Thursday February 11th 2010, 3:20 pm
Mixin’ With The Fruit Bats
Filed under: Mixin' With Series,Mixtapes | Posted by:

fruit bats

Eric D. Johnson, lead singer of the Fruit Bats, has given us his “Top 10 Gentle Songs of Devotion and/or Heartsickness.” The mix is inspired by that little ol’┬áholiday known as Valentine’s Day and features tunes by Van Morrison, Big Star and the Gosdin Brothers among others. Just pick your Valentine some wildflowers, make dinner from scratch, put on this mix and you are good to go for an evening of eternal love and a guaranteed “makeout sesh.” Consider it Eric’s and my Valentine’s gift to you. And don’t forget! Eric will be playing at When You Awake’s Two Year Anniversary Show on February 26th at the Bootleg Theater. Pick up your tix now!

Fruit Bats

Top 10 Gentle Songs of Devotion and/or Heartsickness:

1. Michael Hurley – O My Stars
The little slowed down part in the chorus, the harmony that’s just a tiny bit off, the direct-box sounding pedal steel, and the line “how you undo me…” Makes for something just about perfect.

2. Van Morrison – I Wanna Roo You (Scottish Derivative)
I looked up the meaning of “roo,” and its a Shetland Islands term for pulling the wool off of a sheep. Which makes me think this song is not as innocent of a little waltz as Van would lead us to believe. This whole album (Tupelo Honey) is a masterpiece and pound for pound perhaps my favorite from the Belfast Cowboy.

3. Gosdin Brothers – The First Time Ever I Saw Your Face
Vern Gosdin’s voice makes me either want to cry or take off my pants. Or both. Seriously, though, this album is a pretty fine accompaniment to a pensive and/or glorious drive up Highway One or a makeout sesh. The backing band on this tune (and all of ’em) is waaaaaay off the charts.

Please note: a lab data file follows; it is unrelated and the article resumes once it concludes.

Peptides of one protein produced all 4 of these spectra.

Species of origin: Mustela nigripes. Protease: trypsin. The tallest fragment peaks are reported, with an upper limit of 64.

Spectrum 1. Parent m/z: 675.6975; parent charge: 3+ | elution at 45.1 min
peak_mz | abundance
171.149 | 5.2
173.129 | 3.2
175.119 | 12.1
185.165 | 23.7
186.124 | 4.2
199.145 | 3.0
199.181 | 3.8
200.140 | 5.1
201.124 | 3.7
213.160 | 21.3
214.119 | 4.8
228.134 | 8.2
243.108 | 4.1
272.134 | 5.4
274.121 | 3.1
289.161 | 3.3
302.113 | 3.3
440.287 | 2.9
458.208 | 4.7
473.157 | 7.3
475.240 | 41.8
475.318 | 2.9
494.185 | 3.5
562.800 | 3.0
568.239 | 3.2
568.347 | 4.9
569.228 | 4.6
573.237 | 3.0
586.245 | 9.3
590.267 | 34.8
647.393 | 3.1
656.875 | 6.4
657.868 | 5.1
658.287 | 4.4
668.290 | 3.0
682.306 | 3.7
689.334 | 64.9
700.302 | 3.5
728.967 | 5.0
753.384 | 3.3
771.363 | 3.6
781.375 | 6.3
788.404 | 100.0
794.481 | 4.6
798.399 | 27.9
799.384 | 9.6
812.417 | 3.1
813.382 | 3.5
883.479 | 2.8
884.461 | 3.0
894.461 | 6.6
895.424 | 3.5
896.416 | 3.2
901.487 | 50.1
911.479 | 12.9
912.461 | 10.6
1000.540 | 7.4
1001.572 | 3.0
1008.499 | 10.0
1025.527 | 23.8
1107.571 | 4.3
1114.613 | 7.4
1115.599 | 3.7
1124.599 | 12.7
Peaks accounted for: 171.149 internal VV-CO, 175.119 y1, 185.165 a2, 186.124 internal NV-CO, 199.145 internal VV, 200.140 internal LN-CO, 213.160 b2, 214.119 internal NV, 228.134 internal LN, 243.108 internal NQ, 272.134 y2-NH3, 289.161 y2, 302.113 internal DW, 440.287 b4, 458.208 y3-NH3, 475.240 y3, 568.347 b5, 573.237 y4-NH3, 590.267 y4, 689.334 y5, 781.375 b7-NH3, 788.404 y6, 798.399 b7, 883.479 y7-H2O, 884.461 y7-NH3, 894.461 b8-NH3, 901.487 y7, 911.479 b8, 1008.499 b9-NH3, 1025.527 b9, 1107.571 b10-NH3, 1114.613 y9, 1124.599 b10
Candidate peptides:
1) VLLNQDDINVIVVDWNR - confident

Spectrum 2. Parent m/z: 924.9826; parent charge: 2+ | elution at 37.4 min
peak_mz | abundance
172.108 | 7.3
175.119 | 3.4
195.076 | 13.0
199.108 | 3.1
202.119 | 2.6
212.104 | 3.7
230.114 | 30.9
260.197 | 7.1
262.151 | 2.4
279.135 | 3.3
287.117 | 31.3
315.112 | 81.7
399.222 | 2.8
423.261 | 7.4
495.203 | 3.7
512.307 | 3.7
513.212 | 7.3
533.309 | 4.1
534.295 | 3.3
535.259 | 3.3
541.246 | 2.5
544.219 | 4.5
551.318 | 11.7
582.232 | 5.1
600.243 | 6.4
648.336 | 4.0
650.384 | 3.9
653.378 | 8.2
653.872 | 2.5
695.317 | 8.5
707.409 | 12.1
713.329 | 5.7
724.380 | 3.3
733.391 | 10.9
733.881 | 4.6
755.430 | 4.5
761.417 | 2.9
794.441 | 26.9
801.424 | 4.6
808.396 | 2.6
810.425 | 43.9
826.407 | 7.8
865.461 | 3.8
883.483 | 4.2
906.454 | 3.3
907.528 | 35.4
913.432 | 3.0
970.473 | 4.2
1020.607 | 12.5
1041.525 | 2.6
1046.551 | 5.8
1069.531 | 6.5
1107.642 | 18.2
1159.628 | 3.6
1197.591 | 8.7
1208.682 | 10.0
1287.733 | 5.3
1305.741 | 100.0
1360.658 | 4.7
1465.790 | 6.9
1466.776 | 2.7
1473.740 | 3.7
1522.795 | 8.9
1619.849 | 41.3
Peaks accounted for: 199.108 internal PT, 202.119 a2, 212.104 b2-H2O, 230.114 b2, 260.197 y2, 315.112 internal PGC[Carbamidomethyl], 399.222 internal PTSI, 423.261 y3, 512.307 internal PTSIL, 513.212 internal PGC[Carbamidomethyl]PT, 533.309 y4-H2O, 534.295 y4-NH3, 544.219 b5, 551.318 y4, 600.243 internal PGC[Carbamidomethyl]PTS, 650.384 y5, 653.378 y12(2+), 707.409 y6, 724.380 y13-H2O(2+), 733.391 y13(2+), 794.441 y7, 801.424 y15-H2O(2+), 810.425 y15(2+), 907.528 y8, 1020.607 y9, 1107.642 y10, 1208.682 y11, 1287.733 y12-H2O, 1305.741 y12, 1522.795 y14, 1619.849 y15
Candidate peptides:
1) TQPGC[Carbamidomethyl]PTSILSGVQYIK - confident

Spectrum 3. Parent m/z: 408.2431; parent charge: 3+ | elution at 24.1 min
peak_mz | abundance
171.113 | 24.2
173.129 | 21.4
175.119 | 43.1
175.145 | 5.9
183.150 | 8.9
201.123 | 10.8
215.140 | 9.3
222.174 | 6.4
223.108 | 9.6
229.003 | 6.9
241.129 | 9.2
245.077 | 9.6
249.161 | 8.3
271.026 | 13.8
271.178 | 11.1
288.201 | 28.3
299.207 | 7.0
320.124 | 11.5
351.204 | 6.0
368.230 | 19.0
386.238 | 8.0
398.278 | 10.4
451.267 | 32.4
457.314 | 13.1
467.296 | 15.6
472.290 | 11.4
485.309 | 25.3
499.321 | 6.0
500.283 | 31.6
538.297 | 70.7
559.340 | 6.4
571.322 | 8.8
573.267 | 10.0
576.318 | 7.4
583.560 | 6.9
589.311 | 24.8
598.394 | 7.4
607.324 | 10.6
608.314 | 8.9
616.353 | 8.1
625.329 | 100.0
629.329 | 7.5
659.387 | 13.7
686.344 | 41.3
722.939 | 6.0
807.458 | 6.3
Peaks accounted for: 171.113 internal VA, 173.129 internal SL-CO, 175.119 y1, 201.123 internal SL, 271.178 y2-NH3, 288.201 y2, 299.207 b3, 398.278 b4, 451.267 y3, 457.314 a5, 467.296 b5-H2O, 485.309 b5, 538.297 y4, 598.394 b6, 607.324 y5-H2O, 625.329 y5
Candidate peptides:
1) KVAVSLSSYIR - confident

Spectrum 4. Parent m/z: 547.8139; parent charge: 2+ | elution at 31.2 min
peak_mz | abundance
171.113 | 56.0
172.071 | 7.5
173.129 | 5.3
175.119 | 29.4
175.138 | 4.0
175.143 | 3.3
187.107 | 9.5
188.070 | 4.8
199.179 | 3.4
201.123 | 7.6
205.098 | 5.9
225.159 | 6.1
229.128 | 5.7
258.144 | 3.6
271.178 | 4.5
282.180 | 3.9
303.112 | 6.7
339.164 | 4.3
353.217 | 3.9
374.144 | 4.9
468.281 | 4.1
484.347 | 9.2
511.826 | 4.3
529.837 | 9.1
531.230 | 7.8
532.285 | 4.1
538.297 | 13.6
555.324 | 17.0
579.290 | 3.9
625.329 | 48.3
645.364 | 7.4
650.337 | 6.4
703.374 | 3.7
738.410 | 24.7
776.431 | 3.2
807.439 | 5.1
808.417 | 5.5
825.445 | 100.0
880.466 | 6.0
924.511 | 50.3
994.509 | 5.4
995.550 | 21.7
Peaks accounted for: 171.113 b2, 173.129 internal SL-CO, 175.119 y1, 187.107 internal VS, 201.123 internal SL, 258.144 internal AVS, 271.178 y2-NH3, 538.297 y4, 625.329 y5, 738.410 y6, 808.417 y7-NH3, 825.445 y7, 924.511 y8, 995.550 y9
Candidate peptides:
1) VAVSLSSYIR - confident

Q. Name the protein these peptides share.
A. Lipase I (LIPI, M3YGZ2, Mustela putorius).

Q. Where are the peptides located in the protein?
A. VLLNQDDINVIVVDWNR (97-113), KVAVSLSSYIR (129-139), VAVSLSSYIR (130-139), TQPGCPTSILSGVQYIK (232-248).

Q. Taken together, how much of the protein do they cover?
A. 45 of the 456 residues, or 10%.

4. Meic Stevens – Love Owed
Sweet little heartbreaker from the great Welsh folk singer Meic Stevens. It’s got that lovely universal chord structure for the lovelorn folk ballad, the one that works right every time if you sing it like you mean it, and he does. In this case, its sounds like it should be belted from the top of a misty mountain.

5. Alice Stuart – Don’t Cry
Had to throw in a representative from the great Northwest here. One of the regions’s great country singers, and one that never got her full due over some excellent 1970’s output. She’s still kickin’, too – she plays monthly (weekly?) at the Laurelthirst in Portland!

6. Little Feat – I’ve Been the One
This first Little Feat record is one of my longtime faves. The whole thing feels like them trying to find their voice, taking some chances and mixing up genres. This is kind of a Jackson Browne-esque ballad that always gets me, plus Sneaky Pete kills it with his steel solo.

7. Jerry Garcia – To Lay Me Down
Its rare that folks would think of Jerry as a balladeer or crooner but he’s got some fine moments and this is one of them. He even kind of goes for it at the end, vocally speaking.

8. Big Star – Blue Moon
When it comes to the simplistic, naive love song, I’m not too sure if there’s a better songwriter than Alex Chilton. This is a fine moment for him in a career filled with fine moments.

9. Chris Darrow – We Can Both Learn to Say I Love You
There are many folk and country rock records from the 1970’s (many that I love) that are great but feel like a curio or time capsule, great vibes but not particularly timeless. “Artist Proof” by Chris Darrow is NOT like that – it feels like a lost classic, coulda been one of the greats but fell through the cracks. Excellent from start to finish, this is the jam that closes it out. Wowza.

10. Richard and Linda Thompson – Dimming of the Day/Dargai
Linda always sounds on the verge of tears from this era – couldn’t decide whether to do this one or “A Heart Needs a Home,” but ultimately decided on this one – love how Richard Thompson takes us home with the addendum of “Dargai.”

YouTube Preview ImageFruit Bats- Never Tear Us Apart (INXS Cover)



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Formed in 1997 but still going strong…

Comment by Nickitta 10.12.10 @ 8:13 am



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